Colliers lays out “radical” new plan to tackle CVA crisis

CVA landlords

Colliers International has proposed a radical new plan to tackle the challenges currently facing the retail industry, which have led to the most adverse trading climate since the financial crash.

The property consultancy firm’s response to the growing pressure from internet sales, business rates rises, and stark jump in CVAs is a plan which aims to transform property leasing strategies.

Recent high-profile retail casualties like House of Fraser, Mothercare, Toys R Us and Maplin have all cited inflexible long-term leases and shackling store estates as key reasons for their demise.

In light of this Colliers has proposed a five-point plan to create a fairer playing field for both landlords and retailers, calling for:

  • Standard five-year leases granted outside of the 1954 Landlord & Tenant Act
  • Rents based purely on the turnover achieved by the retailer in a particular shop
  • Mutual options to break the lease dependent on agreed turnover thresholds
  • A ‘white box’ approach to shop specification where a basic fitted unit is made available to the retailer to minimize their fit-out
  • Limited incentives/ rent free

“The property industry now needs to think about a radical reshaping of the lease model for much of our retail property,” Colliers’ co-head of retail Dan Simms said.

“These types of lease features are relatively common in the retail factory outlet environment but have not been brought in a structured way into the mainstream market. They create genuine alignment between landlord and occupier, and offer both the opportunity to flex rents and occupation of space.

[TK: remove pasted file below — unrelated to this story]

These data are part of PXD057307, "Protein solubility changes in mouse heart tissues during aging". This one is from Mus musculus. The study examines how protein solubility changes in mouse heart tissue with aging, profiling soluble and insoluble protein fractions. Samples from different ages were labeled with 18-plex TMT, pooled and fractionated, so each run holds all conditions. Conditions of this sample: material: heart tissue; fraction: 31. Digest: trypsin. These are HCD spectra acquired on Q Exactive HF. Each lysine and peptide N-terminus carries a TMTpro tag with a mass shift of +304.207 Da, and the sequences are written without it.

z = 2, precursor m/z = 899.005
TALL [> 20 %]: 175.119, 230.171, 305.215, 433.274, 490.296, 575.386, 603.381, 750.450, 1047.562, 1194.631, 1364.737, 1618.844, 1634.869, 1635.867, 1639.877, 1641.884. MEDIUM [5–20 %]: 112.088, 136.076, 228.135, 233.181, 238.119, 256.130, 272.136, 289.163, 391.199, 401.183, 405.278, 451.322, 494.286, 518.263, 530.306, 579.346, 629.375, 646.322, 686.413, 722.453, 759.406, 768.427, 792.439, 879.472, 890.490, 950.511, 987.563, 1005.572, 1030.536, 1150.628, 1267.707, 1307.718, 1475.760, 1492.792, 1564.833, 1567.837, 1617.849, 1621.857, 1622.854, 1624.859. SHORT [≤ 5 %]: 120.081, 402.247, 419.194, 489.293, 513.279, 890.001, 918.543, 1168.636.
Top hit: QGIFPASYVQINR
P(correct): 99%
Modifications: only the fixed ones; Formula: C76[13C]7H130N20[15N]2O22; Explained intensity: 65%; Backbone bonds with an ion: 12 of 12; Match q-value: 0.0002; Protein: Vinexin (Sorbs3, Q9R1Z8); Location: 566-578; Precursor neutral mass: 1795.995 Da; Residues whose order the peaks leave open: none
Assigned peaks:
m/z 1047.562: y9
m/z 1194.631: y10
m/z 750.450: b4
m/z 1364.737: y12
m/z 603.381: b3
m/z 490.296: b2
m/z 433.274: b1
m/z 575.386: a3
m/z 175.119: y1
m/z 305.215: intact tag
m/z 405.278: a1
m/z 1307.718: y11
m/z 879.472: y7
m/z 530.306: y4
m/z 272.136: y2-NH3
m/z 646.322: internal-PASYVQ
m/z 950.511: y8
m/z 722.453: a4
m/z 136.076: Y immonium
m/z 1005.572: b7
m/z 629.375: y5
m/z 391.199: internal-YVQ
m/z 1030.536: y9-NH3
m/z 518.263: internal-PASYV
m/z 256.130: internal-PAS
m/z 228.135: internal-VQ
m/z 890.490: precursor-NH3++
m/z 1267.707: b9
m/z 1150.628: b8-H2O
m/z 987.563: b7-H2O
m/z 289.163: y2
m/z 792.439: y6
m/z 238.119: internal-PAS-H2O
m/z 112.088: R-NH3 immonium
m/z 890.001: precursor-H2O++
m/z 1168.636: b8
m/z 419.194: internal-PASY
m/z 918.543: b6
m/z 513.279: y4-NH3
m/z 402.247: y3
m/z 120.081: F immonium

“This isn’t just blue sky thinking. This model won’t be relevant to some circumstances, particularly in fragmented ownership high streets and for flagship stores but there are an increasing number of similar leases being agreed across the UK and we are close to launching a leasing campaign for a new mall redevelopment within a well-established shopping centre where all leases will be offered on this basis.”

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  1. Flexibility to break from leases based upon a turnover threshold not being reached would dramatically reduce the risk of opening new shops for smaller retailers, where the risk of being tied into an unprofitable lease over a long period is often too high to justify opening new shops, despite the potential reward.

  2. The article is interesting but is absolutely nothing new. As letting agents in the Motorway Service Area market we have been adopting this approach for well over a decade. However Colliers are very wrong about short leases and break clauses and are fostering a dangerous precedent. No long term income , no development. Most retailers are happy with long term leases and a % of turnover as “total occupancy costs” negates the need for a short lease and/or a break clause.

    We have coined the phrase “maximum affordable rent” and have been applying it for years. Valuers don’t like it because they don’t understand it and Retail Agents don’t like it because it means that they have to learn a whole new skill of understanding tenants P & L. Turnover based rents are in my view a key weapon in saving Town Centers.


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